sales tax exempt
Savvy businesses often look for loopholes they can exploit to (legally) avoid paying sales taxes. But state revenue departments and courts tend to frown on creative interpretations of the law. A group of telecommunications companies in Michigan recently learned this lesson.
Like many states, Michigan tries to avoid double taxation by clearly distinguishing wholesale and manufacturing operations from retail sales. Michigan exempts from sales tax any purchase of tangible goods used in the manufacturing of other tangible goods intended for sale. This industrial processing exemption means, for example, a company that produces the proverbial widget does not have to pay sales tax on the machinery necessary to produce the widget.
In this case, a group of telecommunications companies claimed the industrial processing exemption applied to their purchases of electricity. Normally, Michigan imposes a sales tax on electricity. The companies argued since they converted that electricity into telecommunications signals – which is really just another form of electricity – they were engaged in manufacturing.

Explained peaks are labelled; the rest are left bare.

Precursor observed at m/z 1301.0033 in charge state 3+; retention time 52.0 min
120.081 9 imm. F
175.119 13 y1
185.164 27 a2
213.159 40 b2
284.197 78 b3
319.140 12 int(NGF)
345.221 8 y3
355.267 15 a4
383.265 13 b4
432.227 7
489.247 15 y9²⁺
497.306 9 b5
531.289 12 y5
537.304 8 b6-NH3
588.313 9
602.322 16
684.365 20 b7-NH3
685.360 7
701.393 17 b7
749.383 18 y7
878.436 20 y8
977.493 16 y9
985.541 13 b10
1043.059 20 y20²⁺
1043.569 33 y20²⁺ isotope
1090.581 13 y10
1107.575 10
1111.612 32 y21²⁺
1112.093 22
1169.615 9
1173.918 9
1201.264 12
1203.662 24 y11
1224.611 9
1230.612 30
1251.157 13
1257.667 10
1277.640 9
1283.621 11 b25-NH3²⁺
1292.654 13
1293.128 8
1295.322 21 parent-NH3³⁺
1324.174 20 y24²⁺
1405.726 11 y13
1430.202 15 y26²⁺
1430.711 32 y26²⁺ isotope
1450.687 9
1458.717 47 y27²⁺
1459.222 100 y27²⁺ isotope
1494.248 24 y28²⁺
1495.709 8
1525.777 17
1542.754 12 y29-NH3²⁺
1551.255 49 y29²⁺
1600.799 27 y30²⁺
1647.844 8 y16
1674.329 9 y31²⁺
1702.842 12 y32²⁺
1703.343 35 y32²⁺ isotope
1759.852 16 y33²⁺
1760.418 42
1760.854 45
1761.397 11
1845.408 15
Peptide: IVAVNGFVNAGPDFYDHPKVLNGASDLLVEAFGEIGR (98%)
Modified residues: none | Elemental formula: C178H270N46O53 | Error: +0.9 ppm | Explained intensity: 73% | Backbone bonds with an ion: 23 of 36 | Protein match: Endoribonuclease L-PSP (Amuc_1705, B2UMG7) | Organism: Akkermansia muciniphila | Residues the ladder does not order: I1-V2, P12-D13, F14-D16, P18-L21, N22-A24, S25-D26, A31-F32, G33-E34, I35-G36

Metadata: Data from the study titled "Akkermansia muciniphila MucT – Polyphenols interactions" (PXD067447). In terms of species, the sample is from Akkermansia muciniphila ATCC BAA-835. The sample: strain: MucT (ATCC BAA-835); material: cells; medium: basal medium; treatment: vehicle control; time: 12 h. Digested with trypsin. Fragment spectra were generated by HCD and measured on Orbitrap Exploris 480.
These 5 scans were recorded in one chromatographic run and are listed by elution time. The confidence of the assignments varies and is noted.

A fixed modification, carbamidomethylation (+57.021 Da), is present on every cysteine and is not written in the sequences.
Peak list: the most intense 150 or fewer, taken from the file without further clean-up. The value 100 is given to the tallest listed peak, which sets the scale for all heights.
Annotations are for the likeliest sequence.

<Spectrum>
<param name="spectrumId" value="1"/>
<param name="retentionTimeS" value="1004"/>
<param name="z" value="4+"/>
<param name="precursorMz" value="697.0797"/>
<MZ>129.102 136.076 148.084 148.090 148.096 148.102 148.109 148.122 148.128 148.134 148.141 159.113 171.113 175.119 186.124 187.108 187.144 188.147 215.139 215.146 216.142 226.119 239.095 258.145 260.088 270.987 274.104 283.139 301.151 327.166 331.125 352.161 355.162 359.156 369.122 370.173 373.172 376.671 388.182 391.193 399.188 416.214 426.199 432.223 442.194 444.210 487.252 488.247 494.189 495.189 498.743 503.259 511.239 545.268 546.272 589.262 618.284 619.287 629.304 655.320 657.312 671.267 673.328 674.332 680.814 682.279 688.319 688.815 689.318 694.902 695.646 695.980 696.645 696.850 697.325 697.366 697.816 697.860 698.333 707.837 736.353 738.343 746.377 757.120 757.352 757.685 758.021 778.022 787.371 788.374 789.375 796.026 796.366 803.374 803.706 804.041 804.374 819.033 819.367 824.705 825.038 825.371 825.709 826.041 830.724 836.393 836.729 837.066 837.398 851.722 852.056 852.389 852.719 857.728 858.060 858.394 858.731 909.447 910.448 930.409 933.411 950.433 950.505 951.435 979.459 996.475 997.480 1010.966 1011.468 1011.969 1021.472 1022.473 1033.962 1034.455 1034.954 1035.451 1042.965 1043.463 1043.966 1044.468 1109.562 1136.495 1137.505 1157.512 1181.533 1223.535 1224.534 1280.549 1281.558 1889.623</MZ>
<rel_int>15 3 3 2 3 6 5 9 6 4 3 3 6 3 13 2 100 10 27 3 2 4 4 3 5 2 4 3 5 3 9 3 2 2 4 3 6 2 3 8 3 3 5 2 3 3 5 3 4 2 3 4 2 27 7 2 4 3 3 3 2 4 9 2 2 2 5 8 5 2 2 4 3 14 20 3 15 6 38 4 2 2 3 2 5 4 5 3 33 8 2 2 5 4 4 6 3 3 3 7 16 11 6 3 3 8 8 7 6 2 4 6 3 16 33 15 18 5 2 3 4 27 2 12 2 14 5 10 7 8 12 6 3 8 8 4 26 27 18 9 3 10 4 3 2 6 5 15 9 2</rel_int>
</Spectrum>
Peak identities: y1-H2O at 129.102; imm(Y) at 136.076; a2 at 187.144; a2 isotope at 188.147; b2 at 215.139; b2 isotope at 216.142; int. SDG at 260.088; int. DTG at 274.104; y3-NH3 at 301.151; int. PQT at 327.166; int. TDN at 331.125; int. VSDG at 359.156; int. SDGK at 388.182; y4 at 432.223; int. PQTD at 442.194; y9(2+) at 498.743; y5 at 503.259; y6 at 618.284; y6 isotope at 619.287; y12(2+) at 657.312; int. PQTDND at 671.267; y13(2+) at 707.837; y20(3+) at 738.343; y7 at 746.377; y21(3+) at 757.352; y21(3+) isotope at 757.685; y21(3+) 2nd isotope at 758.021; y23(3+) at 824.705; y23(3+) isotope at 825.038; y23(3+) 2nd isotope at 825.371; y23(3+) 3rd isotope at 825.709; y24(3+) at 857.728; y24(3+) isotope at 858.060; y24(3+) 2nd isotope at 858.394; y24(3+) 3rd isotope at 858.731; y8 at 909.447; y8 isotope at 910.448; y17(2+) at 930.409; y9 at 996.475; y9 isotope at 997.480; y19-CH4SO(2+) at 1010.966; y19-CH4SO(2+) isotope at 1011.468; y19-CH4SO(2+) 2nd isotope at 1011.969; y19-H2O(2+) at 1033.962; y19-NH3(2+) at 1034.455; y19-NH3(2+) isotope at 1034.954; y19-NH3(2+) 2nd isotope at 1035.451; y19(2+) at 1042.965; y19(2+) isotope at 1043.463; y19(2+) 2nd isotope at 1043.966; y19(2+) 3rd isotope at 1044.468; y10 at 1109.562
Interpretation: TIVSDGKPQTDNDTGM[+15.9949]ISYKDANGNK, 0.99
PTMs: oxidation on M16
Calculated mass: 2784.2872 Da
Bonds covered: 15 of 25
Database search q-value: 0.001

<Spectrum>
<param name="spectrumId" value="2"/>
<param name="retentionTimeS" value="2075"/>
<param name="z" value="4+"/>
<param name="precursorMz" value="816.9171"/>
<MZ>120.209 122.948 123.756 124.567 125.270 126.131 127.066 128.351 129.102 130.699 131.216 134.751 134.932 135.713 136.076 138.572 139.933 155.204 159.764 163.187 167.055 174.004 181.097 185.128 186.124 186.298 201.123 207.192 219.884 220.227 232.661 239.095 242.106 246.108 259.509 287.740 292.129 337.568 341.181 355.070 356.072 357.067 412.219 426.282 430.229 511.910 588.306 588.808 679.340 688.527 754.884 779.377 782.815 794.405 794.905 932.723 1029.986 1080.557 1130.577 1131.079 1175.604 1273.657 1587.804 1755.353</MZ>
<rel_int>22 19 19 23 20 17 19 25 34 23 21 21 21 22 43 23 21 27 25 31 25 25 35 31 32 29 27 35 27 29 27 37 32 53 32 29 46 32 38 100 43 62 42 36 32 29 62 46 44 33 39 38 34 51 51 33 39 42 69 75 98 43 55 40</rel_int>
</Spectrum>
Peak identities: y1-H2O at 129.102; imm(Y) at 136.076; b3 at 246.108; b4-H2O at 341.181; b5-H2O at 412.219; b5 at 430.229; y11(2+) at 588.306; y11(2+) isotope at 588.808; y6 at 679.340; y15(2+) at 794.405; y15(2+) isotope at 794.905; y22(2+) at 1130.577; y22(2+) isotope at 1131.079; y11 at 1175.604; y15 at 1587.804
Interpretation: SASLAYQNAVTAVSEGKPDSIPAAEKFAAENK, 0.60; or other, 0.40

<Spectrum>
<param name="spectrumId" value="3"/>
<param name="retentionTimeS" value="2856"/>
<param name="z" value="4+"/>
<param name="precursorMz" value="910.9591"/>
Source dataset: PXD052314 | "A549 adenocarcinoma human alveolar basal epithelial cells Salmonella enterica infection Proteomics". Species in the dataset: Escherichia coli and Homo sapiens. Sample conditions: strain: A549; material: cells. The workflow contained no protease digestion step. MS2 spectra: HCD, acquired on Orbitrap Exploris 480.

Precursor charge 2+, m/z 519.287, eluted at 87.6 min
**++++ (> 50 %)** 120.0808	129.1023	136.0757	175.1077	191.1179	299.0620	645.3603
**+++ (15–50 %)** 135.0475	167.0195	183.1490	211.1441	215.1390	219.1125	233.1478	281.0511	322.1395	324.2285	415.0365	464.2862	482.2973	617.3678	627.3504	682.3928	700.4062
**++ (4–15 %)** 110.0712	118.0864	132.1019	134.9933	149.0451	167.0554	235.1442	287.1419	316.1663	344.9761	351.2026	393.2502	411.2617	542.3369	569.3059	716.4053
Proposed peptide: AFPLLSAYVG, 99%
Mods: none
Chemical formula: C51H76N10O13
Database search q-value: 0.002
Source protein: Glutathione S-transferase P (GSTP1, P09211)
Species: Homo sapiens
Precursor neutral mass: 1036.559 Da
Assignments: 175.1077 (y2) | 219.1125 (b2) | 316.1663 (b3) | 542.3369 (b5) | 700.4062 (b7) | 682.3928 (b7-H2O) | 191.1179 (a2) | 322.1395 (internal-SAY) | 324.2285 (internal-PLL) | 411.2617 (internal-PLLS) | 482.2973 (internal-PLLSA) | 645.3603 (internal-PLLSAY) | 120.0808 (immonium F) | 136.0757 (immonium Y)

Not surprisingly, the Michigan Department of Treasury did not see it that way. And in a decision issued on Dec. 4, neither did the Michigan Court of Appeals. Judge Henry William Saad, writing for the court, agreed with the Department and a lower court that the industrial process exemption did not apply here, therefore it is not sales tax exempt.
The basic flaw in the telecommunications companies’ arguments, Saad said, was that while electricity is a form of “tangible personal property” under Michigan sales tax law, telecommunications signals are not legally considered a form of electricity. Indeed, Saad concluded telecommunications signals are not even “tangible personal property,” a basic requirement for invoking the industrial process exemption in the first place.
As written, Michigan law defines tangible personal property to include “electricity, water, gas, [and] steam.” Saad pointed to the Michigan legislature’s specific enumeration of water and steam, which are both forms of water. In contrast, the legislature did not specifically enumerate “telecommunications signals,” and it would therefore be improper for the courts to construe the term “electricity” to include such signals.
Furthermore, Saad noted, telecommunications signals do not fall within the broader definition of tangible personal property, which includes anything that “can be seen, weighed, measured, felt, or touched, or that is in any other manner perceptible to the senses.” Obviously, a wireless telephone or Internet signal cannot be seen or perceived by human senses. Nor can they be weighed or measured in any conventional sense.
S.M. Oliva is a writer living in Charlottesville, Virginia. He edits the international legal blog Bonham’s Cases.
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